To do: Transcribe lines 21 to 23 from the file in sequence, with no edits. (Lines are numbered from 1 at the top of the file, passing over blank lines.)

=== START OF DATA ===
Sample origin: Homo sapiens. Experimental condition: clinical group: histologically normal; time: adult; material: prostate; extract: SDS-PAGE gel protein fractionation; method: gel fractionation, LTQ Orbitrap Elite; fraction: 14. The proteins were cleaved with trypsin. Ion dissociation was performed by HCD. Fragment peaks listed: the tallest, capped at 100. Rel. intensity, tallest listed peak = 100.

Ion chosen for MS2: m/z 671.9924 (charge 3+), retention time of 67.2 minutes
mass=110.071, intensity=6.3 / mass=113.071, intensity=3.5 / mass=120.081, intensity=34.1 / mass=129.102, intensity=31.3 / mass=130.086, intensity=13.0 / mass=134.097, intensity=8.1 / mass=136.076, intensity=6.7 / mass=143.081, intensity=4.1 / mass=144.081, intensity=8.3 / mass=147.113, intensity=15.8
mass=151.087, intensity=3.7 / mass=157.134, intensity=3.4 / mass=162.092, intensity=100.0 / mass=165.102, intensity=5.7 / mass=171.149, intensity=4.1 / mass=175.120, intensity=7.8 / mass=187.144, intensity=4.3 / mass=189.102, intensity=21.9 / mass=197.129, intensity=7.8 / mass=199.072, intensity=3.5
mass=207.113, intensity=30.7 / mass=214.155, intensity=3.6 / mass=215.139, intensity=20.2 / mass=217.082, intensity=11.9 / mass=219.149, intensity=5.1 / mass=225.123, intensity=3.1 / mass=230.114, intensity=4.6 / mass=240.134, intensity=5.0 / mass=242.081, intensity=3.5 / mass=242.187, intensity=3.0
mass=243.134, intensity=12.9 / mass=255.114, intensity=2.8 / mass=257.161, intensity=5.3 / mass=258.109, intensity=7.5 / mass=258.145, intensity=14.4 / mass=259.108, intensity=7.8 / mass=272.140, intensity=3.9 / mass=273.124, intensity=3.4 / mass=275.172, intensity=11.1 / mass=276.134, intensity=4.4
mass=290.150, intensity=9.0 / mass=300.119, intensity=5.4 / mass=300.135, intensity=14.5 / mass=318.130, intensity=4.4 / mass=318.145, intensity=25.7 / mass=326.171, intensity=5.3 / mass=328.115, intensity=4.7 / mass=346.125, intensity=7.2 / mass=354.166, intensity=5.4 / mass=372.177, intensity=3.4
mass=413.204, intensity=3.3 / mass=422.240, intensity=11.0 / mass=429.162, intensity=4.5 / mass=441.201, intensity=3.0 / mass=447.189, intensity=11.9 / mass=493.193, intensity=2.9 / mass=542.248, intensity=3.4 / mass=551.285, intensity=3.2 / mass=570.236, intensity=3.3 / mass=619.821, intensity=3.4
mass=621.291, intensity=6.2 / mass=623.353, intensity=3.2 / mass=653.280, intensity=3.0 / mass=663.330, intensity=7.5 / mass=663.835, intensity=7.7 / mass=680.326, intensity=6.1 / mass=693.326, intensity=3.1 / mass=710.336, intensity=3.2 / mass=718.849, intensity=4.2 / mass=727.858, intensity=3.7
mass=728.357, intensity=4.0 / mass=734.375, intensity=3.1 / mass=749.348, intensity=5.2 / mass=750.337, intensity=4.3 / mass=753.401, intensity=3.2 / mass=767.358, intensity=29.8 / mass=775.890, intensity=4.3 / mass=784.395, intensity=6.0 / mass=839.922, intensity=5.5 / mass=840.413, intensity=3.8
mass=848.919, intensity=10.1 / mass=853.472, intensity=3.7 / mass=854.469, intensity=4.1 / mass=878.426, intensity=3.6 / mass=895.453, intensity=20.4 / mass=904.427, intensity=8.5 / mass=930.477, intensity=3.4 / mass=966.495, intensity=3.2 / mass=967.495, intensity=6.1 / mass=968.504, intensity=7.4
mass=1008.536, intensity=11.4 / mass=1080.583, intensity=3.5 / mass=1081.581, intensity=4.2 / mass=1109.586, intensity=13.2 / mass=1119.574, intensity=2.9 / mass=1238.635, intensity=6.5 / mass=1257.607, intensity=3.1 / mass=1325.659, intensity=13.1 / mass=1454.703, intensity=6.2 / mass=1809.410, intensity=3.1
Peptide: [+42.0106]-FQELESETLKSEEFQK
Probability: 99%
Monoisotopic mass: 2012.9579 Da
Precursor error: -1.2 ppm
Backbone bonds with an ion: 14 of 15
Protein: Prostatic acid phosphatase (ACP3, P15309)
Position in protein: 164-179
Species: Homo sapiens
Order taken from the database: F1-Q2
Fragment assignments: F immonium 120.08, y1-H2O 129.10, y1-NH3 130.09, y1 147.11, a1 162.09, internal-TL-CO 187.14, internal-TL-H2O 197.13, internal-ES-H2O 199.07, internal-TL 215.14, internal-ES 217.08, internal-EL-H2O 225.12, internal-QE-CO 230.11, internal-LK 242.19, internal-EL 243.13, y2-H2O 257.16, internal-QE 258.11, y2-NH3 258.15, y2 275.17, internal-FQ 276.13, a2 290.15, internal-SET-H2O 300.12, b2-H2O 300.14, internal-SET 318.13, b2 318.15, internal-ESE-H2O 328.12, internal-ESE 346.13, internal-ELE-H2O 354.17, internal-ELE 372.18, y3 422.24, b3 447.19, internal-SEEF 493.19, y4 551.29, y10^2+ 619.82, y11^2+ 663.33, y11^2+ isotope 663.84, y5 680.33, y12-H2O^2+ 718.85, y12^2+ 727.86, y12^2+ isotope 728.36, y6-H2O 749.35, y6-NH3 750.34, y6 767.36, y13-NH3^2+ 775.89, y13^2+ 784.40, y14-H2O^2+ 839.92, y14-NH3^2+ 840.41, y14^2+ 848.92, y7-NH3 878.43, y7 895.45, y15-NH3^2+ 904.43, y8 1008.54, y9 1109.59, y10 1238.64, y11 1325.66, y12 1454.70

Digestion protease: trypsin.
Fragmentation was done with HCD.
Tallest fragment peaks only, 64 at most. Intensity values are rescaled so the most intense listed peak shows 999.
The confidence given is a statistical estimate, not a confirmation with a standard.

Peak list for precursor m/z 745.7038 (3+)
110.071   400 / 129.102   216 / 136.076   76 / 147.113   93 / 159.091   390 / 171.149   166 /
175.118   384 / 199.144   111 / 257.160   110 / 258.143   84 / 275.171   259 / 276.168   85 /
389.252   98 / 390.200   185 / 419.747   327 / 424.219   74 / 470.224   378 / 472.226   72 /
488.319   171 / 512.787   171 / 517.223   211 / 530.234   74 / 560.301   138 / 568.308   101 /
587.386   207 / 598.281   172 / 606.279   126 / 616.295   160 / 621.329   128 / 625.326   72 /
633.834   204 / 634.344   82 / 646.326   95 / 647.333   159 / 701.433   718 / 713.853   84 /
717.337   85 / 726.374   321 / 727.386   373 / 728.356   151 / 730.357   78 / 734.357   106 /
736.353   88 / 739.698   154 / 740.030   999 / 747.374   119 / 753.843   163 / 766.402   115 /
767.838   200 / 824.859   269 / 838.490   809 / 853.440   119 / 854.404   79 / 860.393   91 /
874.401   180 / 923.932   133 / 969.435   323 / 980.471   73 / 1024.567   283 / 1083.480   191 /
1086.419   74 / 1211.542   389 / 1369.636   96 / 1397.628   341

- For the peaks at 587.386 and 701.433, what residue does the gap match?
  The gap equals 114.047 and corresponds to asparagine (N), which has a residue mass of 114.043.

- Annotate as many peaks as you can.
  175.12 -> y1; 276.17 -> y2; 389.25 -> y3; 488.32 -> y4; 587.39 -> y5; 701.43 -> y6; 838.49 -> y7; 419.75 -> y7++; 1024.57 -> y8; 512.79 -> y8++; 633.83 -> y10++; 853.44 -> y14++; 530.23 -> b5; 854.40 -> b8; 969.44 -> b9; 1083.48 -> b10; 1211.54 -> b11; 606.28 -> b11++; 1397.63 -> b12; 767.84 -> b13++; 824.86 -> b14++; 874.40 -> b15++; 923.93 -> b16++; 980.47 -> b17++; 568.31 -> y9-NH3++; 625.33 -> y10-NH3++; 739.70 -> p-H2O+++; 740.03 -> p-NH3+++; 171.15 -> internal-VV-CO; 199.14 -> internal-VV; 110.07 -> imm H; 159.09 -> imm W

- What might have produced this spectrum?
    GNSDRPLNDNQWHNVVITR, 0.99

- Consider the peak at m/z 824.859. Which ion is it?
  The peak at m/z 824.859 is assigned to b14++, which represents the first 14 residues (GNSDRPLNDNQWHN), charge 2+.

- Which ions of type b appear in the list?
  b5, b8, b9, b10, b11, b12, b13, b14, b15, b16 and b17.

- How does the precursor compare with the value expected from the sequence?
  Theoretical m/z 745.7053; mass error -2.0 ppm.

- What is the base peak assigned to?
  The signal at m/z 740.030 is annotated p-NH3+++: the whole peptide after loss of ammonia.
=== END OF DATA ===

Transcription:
Order taken from the database: F1-Q2
Fragment assignments: F immonium 120.08, y1-H2O 129.10, y1-NH3 130.09, y1 147.11, a1 162.09, internal-TL-CO 187.14, internal-TL-H2O 197.13, internal-ES-H2O 199.07, internal-TL 215.14, internal-ES 217.08, internal-EL-H2O 225.12, internal-QE-CO 230.11, internal-LK 242.19, internal-EL 243.13, y2-H2O 257.16, internal-QE 258.11, y2-NH3 258.15, y2 275.17, internal-FQ 276.13, a2 290.15, internal-SET-H2O 300.12, b2-H2O 300.14, internal-SET 318.13, b2 318.15, internal-ESE-H2O 328.12, internal-ESE 346.13, internal-ELE-H2O 354.17, internal-ELE 372.18, y3 422.24, b3 447.19, internal-SEEF 493.19, y4 551.29, y10^2+ 619.82, y11^2+ 663.33, y11^2+ isotope 663.84, y5 680.33, y12-H2O^2+ 718.85, y12^2+ 727.86, y12^2+ isotope 728.36, y6-H2O 749.35, y6-NH3 750.34, y6 767.36, y13-NH3^2+ 775.89, y13^2+ 784.40, y14-H2O^2+ 839.92, y14-NH3^2+ 840.41, y14^2+ 848.92, y7-NH3 878.43, y7 895.45, y15-NH3^2+ 904.43, y8 1008.54, y9 1109.59, y10 1238.64, y11 1325.66, y12 1454.70

Digestion protease: trypsin.